Six powers, Iran sign agreement

US President Barack Obama: While todays announcement is just a first step, it achieves a great deal.

This morning in Geneva, the six powers and Iran signed a historic agreement, under which Iran will freeze the military applications of its nuclear program for six months, in exchange for "modest relief" of the international sanctions. The temporary agreement lays the groundwork for a more comprehensive and possibly final deal that is due to be signed when today's agreement expires, said EU High Representative for Foreign Affairs Catherine Ashton and the heads of the Iranian delegation.

"Today, the United States - together with our close allies and partners - took an important first step toward a comprehensive solution that addresses our concerns with the Islamic Republic of Irans nuclear program," said US President Barack Obama. "While todays announcement is just a first step, it achieves a great deal," he added.

"As we go forward, the resolve of the United States will remain firm, as will our commitments to our friends and allies - particularly Israel and our Gulf partners, who have good reason to be skeptical about Irans intentions," said Obama.

Obama said that the substantial limitations in the agreement would help prevent Iran from building a nuclear weapon by cutting off Irans most likely paths to a bomb. "If Iran does not fully meet its commitments during this six-month phase, we will turn off the relief and ratchet up the pressure," said Obama. "The burden is on Iran to prove to the world that its nuclear program will be exclusively for peaceful purposes," he said, adding that "huge challenges remain ahead." The signing ceremony was held at 3 am at the Palace of Nations in Geneva, following a last-minute intervention by US Secretary of State John Kerry. The agreement was reached after four days of intensive talks between Iranian Foreign Minister Mohammad Javad Zarif and the negotiators of the five permanent members of the UN Security Council, plus Germany and the EU.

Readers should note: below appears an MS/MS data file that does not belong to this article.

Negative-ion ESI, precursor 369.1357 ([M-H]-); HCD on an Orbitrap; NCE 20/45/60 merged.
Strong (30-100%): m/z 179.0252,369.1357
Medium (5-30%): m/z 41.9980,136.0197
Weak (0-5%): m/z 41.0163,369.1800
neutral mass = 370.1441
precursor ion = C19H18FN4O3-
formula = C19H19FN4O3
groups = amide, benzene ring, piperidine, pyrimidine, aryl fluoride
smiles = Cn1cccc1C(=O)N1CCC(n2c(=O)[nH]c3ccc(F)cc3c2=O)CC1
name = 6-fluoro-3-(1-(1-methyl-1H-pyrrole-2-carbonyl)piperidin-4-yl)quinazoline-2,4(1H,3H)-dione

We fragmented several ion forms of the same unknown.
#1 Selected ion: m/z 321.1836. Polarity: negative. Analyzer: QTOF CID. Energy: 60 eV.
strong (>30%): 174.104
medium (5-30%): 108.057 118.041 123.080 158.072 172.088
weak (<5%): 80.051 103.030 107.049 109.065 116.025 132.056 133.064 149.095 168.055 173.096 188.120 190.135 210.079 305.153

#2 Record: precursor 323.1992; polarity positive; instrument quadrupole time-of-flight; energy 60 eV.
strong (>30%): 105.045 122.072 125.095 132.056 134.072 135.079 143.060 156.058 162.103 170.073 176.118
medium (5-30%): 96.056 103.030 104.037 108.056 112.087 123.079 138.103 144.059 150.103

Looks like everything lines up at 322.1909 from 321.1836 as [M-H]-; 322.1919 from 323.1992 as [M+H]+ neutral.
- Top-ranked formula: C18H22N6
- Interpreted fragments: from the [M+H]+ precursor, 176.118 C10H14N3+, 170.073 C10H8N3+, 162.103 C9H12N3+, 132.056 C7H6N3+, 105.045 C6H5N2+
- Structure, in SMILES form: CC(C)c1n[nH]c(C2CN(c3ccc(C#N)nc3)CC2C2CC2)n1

The agreement is expected to anger Israel and the Gulf Emirates, especially Saudi Arabia. All of efforts of Prime Minister Benjamin Netanyahu and the Emirates to persuade the US and the other powers not to sign an agreement, and to tighten the sanctions against Iran instead to make it completely dismantle the components of its nuclear program, have come to naught.

US officials told "The New York Times" today that this was the first time in almost a decade that steps had been taken to block most of Iran's nuclear program, and even to roll back some key achievements. The US government hopes that the agreement will result in a thaw in relations between Washington and Tehran.

The freeze will last for six months, during which representatives of the six powers will prepared the ground with Iran on a more comprehensive agreement that will impose additional restrictions on Iran's nuclear program and create a verification mechanism to ensure that Iran will use its nuclear program solely for peaceful purposes.

Under the terms of today's agreement, Iran has agreed to halt the enrichment of uranium above 5%. To prove that this commitment is being met, Iran agreed to dismantle the systems linking the centrifuges for uranium enrichment.

Published by Globes [online], Israel business news - - on November 24, 2013

Copyright of Globes Publisher Itonut (1983) Ltd. 2013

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